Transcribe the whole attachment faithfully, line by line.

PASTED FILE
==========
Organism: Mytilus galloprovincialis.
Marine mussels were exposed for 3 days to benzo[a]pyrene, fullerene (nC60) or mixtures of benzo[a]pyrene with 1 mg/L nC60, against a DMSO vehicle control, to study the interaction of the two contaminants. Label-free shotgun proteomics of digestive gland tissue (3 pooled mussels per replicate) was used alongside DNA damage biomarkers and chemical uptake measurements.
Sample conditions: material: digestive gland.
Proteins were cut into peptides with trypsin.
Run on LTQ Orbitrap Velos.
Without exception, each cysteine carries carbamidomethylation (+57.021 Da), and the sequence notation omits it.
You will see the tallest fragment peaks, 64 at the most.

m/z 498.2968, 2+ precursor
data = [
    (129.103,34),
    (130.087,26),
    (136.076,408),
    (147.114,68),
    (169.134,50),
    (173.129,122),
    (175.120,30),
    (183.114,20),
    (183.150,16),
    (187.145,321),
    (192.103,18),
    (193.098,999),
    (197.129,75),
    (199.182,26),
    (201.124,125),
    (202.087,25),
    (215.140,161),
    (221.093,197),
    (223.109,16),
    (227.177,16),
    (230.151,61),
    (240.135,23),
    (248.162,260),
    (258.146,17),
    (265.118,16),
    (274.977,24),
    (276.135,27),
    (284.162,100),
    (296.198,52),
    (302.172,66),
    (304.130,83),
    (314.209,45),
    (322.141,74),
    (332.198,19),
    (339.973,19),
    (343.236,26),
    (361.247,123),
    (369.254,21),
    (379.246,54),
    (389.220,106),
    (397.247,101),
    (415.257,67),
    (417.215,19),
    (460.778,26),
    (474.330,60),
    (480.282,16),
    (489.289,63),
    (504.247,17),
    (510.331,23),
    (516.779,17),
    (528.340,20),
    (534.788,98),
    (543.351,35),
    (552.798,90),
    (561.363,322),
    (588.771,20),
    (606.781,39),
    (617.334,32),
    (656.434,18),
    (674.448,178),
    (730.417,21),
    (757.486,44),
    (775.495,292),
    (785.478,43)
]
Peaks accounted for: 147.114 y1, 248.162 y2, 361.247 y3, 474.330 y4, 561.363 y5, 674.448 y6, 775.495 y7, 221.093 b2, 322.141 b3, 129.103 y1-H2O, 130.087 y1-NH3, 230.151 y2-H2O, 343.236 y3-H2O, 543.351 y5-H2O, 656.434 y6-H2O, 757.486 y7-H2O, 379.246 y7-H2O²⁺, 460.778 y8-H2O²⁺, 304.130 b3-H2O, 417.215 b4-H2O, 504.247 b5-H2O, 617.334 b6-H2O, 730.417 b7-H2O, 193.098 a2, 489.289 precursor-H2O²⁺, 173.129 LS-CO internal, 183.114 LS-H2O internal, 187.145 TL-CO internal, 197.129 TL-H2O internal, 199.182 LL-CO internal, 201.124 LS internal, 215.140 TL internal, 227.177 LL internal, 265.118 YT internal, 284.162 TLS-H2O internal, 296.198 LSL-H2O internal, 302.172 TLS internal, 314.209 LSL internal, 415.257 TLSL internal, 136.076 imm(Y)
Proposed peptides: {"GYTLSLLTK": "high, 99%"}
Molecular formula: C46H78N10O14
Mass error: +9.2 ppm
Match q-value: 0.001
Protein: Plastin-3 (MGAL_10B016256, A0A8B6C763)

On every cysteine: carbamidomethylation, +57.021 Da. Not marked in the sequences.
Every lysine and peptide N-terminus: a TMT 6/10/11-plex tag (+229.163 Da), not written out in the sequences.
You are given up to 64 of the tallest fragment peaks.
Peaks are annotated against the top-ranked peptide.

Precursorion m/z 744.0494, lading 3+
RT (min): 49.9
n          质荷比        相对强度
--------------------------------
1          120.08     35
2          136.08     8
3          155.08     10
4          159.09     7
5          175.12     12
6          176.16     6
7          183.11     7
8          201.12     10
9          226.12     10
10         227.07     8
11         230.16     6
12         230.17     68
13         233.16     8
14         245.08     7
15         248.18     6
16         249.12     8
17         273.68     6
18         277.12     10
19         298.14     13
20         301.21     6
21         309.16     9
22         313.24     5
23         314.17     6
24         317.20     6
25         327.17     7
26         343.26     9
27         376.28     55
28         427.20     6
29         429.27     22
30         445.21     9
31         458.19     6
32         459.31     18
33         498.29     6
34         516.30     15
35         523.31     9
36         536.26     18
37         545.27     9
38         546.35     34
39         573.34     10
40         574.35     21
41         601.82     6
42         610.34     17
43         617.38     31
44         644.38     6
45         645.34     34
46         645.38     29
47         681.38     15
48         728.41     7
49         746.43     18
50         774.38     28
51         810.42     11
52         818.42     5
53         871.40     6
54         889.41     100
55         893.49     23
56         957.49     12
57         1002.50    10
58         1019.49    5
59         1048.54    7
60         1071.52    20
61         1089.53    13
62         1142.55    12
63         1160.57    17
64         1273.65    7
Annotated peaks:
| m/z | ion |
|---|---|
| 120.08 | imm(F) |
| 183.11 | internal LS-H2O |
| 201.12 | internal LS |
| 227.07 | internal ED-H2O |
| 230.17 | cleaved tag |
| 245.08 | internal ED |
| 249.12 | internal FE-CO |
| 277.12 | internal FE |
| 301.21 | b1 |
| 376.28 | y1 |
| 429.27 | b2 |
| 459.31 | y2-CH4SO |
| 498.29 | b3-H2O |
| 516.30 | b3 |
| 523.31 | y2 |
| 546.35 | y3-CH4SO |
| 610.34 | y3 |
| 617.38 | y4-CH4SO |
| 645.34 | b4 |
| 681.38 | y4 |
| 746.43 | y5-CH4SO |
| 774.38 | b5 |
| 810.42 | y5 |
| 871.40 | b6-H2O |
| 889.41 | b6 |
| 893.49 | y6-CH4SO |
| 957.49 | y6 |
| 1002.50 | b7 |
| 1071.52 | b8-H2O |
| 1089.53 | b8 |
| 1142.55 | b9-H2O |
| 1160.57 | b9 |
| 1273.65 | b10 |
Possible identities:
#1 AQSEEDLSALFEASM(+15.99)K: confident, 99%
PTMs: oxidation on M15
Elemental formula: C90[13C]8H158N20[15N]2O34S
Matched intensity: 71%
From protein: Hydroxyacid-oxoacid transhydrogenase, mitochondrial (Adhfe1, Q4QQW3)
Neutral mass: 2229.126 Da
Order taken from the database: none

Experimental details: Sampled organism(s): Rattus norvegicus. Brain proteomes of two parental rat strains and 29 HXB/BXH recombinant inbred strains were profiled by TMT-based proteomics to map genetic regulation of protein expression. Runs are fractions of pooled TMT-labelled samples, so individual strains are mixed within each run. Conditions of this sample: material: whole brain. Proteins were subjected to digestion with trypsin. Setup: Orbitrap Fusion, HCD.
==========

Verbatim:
Organism: Mytilus galloprovincialis.
Marine mussels were exposed for 3 days to benzo[a]pyrene, fullerene (nC60) or mixtures of benzo[a]pyrene with 1 mg/L nC60, against a DMSO vehicle control, to study the interaction of the two contaminants. Label-free shotgun proteomics of digestive gland tissue (3 pooled mussels per replicate) was used alongside DNA damage biomarkers and chemical uptake measurements.
Sample conditions: material: digestive gland.
Proteins were cut into peptides with trypsin.
Run on LTQ Orbitrap Velos.
Without exception, each cysteine carries carbamidomethylation (+57.021 Da), and the sequence notation omits it.
You will see the tallest fragment peaks, 64 at the most.

m/z 498.2968, 2+ precursor
data = [
    (129.103,34),
    (130.087,26),
    (136.076,408),
    (147.114,68),
    (169.134,50),
    (173.129,122),
    (175.120,30),
    (183.114,20),
    (183.150,16),
    (187.145,321),
    (192.103,18),
    (193.098,999),
    (197.129,75),
    (199.182,26),
    (201.124,125),
    (202.087,25),
    (215.140,161),
    (221.093,197),
    (223.109,16),
    (227.177,16),
    (230.151,61),
    (240.135,23),
    (248.162,260),
    (258.146,17),
    (265.118,16),
    (274.977,24),
    (276.135,27),
    (284.162,100),
    (296.198,52),
    (302.172,66),
    (304.130,83),
    (314.209,45),
    (322.141,74),
    (332.198,19),
    (339.973,19),
    (343.236,26),
    (361.247,123),
    (369.254,21),
    (379.246,54),
    (389.220,106),
    (397.247,101),
    (415.257,67),
    (417.215,19),
    (460.778,26),
    (474.330,60),
    (480.282,16),
    (489.289,63),
    (504.247,17),
    (510.331,23),
    (516.779,17),
    (528.340,20),
    (534.788,98),
    (543.351,35),
    (552.798,90),
    (561.363,322),
    (588.771,20),
    (606.781,39),
    (617.334,32),
    (656.434,18),
    (674.448,178),
    (730.417,21),
    (757.486,44),
    (775.495,292),
    (785.478,43)
]
Peaks accounted for: 147.114 y1, 248.162 y2, 361.247 y3, 474.330 y4, 561.363 y5, 674.448 y6, 775.495 y7, 221.093 b2, 322.141 b3, 129.103 y1-H2O, 130.087 y1-NH3, 230.151 y2-H2O, 343.236 y3-H2O, 543.351 y5-H2O, 656.434 y6-H2O, 757.486 y7-H2O, 379.246 y7-H2O²⁺, 460.778 y8-H2O²⁺, 304.130 b3-H2O, 417.215 b4-H2O, 504.247 b5-H2O, 617.334 b6-H2O, 730.417 b7-H2O, 193.098 a2, 489.289 precursor-H2O²⁺, 173.129 LS-CO internal, 183.114 LS-H2O internal, 187.145 TL-CO internal, 197.129 TL-H2O internal, 199.182 LL-CO internal, 201.124 LS internal, 215.140 TL internal, 227.177 LL internal, 265.118 YT internal, 284.162 TLS-H2O internal, 296.198 LSL-H2O internal, 302.172 TLS internal, 314.209 LSL internal, 415.257 TLSL internal, 136.076 imm(Y)
Proposed peptides: {"GYTLSLLTK": "high, 99%"}
Molecular formula: C46H78N10O14
Mass error: +9.2 ppm
Match q-value: 0.001
Protein: Plastin-3 (MGAL_10B016256, A0A8B6C763)

On every cysteine: carbamidomethylation, +57.021 Da. Not marked in the sequences.
Every lysine and peptide N-terminus: a TMT 6/10/11-plex tag (+229.163 Da), not written out in the sequences.
You are given up to 64 of the tallest fragment peaks.
Peaks are annotated against the top-ranked peptide.

Precursorion m/z 744.0494, lading 3+
RT (min): 49.9
n          质荷比        相对强度
--------------------------------
1          120.08     35
2          136.08     8
3          155.08     10
4          159.09     7
5          175.12     12
6          176.16     6
7          183.11     7
8          201.12     10
9          226.12     10
10         227.07     8
11         230.16     6
12         230.17     68
13         233.16     8
14         245.08     7
15         248.18     6
16         249.12     8
17         273.68     6
18         277.12     10
19         298.14     13
20         301.21     6
21         309.16     9
22         313.24     5
23         314.17     6
24         317.20     6
25         327.17     7
26         343.26     9
27         376.28     55
28         427.20     6
29         429.27     22
30         445.21     9
31         458.19     6
32         459.31     18
33         498.29     6
34         516.30     15
35         523.31     9
36         536.26     18
37         545.27     9
38         546.35     34
39         573.34     10
40         574.35     21
41         601.82     6
42         610.34     17
43         617.38     31
44         644.38     6
45         645.34     34
46         645.38     29
47         681.38     15
48         728.41     7
49         746.43     18
50         774.38     28
51         810.42     11
52         818.42     5
53         871.40     6
54         889.41     100
55         893.49     23
56         957.49     12
57         1002.50    10
58         1019.49    5
59         1048.54    7
60         1071.52    20
61         1089.53    13
62         1142.55    12
63         1160.57    17
64         1273.65    7
Annotated peaks:
| m/z | ion |
|---|---|
| 120.08 | imm(F) |
| 183.11 | internal LS-H2O |
| 201.12 | internal LS |
| 227.07 | internal ED-H2O |
| 230.17 | cleaved tag |
| 245.08 | internal ED |
| 249.12 | internal FE-CO |
| 277.12 | internal FE |
| 301.21 | b1 |
| 376.28 | y1 |
| 429.27 | b2 |
| 459.31 | y2-CH4SO |
| 498.29 | b3-H2O |
| 516.30 | b3 |
| 523.31 | y2 |
| 546.35 | y3-CH4SO |
| 610.34 | y3 |
| 617.38 | y4-CH4SO |
| 645.34 | b4 |
| 681.38 | y4 |
| 746.43 | y5-CH4SO |
| 774.38 | b5 |
| 810.42 | y5 |
| 871.40 | b6-H2O |
| 889.41 | b6 |
| 893.49 | y6-CH4SO |
| 957.49 | y6 |
| 1002.50 | b7 |
| 1071.52 | b8-H2O |
| 1089.53 | b8 |
| 1142.55 | b9-H2O |
| 1160.57 | b9 |
| 1273.65 | b10 |
Possible identities:
#1 AQSEEDLSALFEASM(+15.99)K: confident, 99%
PTMs: oxidation on M15
Elemental formula: C90[13C]8H158N20[15N]2O34S
Matched intensity: 71%
From protein: Hydroxyacid-oxoacid transhydrogenase, mitochondrial (Adhfe1, Q4QQW3)
Neutral mass: 2229.126 Da
Order taken from the database: none

Experimental details: Sampled organism(s): Rattus norvegicus. Brain proteomes of two parental rat strains and 29 HXB/BXH recombinant inbred strains were profiled by TMT-based proteomics to map genetic regulation of protein expression. Runs are fractions of pooled TMT-labelled samples, so individual strains are mixed within each run. Conditions of this sample: material: whole brain. Proteins were subjected to digestion with trypsin. Setup: Orbitrap Fusion, HCD.